Health care providers can begin giving coronavirus vaccines to people over age 65 who live or work in Chicago in a modified next phase of the city's vaccination plan, officials announced Thursday.
Chicago Department of Public Health Commissioner Dr. Allison Arwady announced the shift alongside Mayor Lori Lightfoot at a news conference from a new mass vaccination site.
Hospitals and outpatient sites enrolled as COVID-19 vaccine providers are instructed to continue to prioritize health care workers, particularly non-hospital based health care workers in Phase 1A, per the city's updated vaccination plan.
But beginning Jan. 18, if providers have doses of the vaccine available and do not have health care workers scheduled for vaccination, they can move to a new Phase 1B that allows those over age 65 to get the vaccine.
Prioritization will be given to those over age 75 or those over age 65 who have significant underlying conditions, Arwady said.
Officials also announced Thursday that the city will be opening six more Points of Dispensing (PODs) mass vaccination sites but noted that those sites will continue to focus only on Phase 1A health care workers, by appointment only.
Arwady noted that those who qualify, namely those over 65, for vaccinations in this next modified phase do not have to register anywhere and that health care providers will be the ones primarily administering the vaccines.
"I don't want to give people the impression that they can sign up for an appointment just yet," Arwady said, but added that that option would be available "very soon."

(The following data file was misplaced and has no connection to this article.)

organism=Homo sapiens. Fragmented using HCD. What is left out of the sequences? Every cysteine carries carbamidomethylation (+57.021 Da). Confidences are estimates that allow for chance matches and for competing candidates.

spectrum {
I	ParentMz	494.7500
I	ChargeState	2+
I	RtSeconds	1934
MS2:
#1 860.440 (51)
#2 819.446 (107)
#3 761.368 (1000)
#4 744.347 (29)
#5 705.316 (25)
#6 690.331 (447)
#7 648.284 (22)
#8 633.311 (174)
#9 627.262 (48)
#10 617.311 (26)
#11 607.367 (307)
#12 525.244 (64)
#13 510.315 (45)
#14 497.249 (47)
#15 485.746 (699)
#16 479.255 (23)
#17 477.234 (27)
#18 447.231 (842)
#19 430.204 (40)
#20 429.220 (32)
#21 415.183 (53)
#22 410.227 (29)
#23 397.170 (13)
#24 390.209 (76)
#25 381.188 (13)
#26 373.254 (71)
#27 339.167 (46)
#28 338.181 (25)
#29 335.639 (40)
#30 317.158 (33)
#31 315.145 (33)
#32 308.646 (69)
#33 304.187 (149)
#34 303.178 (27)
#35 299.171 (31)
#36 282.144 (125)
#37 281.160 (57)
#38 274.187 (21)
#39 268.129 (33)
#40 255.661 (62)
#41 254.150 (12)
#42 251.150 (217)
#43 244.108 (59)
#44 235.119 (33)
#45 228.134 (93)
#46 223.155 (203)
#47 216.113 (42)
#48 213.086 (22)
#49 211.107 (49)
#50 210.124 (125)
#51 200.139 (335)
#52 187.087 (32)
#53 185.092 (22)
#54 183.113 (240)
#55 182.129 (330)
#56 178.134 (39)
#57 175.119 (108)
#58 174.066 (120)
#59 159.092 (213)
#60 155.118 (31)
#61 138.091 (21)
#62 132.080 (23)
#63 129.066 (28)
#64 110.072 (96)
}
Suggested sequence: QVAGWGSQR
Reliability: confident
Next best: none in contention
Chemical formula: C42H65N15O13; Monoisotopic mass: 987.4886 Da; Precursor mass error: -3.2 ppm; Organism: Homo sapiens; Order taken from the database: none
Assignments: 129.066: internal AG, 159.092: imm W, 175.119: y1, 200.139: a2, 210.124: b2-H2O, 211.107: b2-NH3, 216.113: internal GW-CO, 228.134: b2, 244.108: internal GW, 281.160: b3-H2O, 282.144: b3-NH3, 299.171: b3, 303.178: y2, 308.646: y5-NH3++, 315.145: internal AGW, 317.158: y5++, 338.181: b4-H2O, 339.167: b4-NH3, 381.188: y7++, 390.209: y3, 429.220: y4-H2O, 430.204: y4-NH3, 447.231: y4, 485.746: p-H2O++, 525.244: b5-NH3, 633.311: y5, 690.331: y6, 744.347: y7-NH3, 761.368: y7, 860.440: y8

Chicago health officials on Wednesday confirmed that some of those who qualify in Phase 1B could begin vaccinations next week "only with leftover doses not claimed by health care workers & long-term care facility residents."
While the move is not the full Phase 1B initially planned for the city, it comes on the heels of a request from federal officials who this week asked states to vaccinate people age 65 and over and those under 65 with underlying health conditions that put them at high risk.
Illinois Gov. J.B. Pritzker is expected to announce this week when Illinois will enter Phase 1B of its coronavirus vaccine rollout, though some areas may already be allowed to do so.
"I expect to make a formal announcement later this week on when Illinois
will move into Phase 1B on a statewide basis," Pritzker said during his coronavirus update Monday. "Of course, anyone in Phase 1A who has chosen not to get vaccinated yet will always be able to opt in during any subsequent round – this is about leaving no vaccine sitting on the shelves as we move forward."
As of Monday, 587,900 total doses of the Pfizer and Moderna vaccines had been delivered to Illinois, 478,175 doses had been sent to public and private healthcare providers outside of Chicago and 109,725 doses had gone to providers in Chicago.
Illinois as a whole had administered approximately 334,939 vaccine doses as of Sunday night.
Chicago health officials had initially said they expected Phase 1B will begin in the city in February or March.
"A lot depends on how quickly vaccine comes to us," Arwady previously said. "We get about 32,000 doses of first doses of vaccine a week right now. You think about how many people there are over 65 - 370,000 - how many essential workers - hundreds of thousands, 150,000, just in education - there is going to have to be some patience here. But I would expect that we will likely be beginning, you know, in the sort of February to March timeframe, and then we'll continue to vaccinate through, you know, over these next few months."